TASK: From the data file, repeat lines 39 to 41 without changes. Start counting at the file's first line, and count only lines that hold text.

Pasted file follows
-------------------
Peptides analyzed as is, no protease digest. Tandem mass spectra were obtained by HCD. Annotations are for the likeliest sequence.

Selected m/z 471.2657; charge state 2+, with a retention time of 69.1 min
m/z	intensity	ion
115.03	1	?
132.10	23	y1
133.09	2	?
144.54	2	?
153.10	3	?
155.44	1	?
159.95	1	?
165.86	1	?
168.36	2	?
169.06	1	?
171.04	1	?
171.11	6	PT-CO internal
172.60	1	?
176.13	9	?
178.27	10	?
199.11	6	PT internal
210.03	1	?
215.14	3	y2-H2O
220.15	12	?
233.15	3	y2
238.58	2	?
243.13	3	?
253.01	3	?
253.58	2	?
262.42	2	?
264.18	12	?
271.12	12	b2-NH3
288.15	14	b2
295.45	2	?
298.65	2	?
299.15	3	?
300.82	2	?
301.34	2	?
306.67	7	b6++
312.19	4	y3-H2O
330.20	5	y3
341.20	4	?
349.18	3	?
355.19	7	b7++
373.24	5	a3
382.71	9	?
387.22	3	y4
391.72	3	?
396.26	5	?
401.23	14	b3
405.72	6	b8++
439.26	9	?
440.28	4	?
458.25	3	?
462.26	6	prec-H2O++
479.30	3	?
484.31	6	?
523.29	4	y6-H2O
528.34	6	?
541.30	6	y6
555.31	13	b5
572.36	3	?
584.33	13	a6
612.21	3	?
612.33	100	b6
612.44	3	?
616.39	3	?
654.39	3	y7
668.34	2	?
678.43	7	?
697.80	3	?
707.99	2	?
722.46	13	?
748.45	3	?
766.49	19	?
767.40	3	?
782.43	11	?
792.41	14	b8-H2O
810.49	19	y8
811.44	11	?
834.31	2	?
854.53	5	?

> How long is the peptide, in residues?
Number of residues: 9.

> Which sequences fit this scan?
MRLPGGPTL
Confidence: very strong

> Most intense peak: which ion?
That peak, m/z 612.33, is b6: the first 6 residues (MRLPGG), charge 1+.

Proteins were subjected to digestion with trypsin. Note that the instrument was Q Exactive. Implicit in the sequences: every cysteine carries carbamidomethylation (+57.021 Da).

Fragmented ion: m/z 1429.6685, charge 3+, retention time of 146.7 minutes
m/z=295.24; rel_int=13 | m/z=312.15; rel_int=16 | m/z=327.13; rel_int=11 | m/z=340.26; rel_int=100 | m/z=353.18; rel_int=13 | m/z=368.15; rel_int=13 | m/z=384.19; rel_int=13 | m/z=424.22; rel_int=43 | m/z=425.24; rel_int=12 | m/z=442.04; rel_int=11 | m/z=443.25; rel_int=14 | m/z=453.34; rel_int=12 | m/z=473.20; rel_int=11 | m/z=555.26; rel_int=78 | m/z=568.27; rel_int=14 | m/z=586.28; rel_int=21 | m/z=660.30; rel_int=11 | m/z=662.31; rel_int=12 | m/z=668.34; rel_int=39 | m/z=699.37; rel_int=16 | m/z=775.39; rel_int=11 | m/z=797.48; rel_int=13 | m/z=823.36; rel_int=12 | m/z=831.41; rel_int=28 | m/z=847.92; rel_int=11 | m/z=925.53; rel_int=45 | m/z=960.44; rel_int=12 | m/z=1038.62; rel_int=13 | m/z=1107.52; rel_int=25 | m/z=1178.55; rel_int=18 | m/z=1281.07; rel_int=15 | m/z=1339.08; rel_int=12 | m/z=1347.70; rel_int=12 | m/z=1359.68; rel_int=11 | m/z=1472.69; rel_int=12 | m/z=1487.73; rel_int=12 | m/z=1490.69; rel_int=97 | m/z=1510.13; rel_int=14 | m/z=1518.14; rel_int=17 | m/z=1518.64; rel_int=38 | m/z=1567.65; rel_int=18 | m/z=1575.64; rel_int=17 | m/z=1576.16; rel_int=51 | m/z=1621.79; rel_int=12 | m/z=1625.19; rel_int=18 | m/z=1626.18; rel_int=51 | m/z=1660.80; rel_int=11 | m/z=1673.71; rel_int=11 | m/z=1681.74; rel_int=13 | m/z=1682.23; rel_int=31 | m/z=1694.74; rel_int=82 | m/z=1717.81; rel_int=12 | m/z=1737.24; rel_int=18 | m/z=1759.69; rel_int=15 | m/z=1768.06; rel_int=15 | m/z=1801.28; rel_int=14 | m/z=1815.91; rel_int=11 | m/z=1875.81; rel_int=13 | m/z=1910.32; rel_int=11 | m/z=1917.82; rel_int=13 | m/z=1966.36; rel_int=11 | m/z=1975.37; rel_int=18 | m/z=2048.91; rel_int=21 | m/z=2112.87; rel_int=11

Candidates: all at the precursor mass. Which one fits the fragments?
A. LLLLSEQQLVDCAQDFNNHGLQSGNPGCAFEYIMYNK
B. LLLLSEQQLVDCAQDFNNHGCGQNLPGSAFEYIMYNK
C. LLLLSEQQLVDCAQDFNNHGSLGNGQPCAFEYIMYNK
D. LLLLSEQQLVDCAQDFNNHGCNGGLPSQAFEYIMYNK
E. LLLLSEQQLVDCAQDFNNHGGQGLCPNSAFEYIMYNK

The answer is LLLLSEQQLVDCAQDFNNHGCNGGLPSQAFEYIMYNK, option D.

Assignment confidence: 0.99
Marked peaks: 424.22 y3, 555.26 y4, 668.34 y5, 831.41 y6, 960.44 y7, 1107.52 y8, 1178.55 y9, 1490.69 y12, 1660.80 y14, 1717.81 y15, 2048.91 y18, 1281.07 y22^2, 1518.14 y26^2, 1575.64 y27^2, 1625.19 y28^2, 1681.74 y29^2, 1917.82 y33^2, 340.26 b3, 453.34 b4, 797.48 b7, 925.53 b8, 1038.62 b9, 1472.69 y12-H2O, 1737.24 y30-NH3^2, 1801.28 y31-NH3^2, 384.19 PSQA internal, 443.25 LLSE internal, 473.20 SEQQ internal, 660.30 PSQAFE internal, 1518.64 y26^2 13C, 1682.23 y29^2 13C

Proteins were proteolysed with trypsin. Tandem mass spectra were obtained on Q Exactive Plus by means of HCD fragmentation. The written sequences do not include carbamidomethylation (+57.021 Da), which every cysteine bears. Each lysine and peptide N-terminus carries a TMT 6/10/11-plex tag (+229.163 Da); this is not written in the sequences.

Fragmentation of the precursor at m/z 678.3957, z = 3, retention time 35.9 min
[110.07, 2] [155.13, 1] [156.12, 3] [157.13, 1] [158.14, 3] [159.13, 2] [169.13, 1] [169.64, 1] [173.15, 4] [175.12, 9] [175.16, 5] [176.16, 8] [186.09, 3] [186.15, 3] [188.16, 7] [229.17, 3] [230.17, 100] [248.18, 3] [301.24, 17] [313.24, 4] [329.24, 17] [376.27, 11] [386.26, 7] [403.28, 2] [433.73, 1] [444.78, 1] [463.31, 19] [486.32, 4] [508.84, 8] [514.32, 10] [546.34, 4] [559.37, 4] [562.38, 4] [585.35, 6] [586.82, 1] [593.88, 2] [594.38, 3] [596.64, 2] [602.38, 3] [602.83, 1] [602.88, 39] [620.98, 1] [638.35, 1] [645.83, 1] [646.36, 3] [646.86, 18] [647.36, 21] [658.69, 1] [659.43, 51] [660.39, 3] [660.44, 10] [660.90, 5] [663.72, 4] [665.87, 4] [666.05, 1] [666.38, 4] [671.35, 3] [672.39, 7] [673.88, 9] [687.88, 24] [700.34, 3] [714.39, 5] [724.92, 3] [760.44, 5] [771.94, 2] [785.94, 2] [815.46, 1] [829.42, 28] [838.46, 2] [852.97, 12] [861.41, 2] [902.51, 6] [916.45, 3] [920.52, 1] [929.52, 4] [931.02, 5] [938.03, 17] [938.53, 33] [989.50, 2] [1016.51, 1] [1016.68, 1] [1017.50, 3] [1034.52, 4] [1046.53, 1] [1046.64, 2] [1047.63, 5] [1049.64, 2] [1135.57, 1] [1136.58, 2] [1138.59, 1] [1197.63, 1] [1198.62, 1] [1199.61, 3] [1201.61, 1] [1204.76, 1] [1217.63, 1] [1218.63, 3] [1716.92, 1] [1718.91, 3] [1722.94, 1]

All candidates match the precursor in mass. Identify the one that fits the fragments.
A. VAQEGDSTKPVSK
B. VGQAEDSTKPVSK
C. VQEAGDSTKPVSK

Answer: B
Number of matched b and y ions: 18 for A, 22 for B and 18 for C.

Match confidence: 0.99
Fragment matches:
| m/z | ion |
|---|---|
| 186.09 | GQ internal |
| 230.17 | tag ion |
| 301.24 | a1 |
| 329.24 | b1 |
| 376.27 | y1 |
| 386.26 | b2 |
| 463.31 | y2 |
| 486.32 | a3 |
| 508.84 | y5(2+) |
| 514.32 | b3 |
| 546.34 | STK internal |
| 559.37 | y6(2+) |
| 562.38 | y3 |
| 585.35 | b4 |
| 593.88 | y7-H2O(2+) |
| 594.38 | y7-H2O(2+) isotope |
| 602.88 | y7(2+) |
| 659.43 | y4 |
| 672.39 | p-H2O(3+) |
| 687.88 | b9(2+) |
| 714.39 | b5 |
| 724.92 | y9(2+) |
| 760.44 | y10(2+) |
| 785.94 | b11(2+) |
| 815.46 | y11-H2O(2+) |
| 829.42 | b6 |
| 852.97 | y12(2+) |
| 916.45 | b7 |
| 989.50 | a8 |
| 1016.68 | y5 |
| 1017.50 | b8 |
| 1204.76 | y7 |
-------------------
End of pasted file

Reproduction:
330.20	5	y3
341.20	4	?
349.18	3	?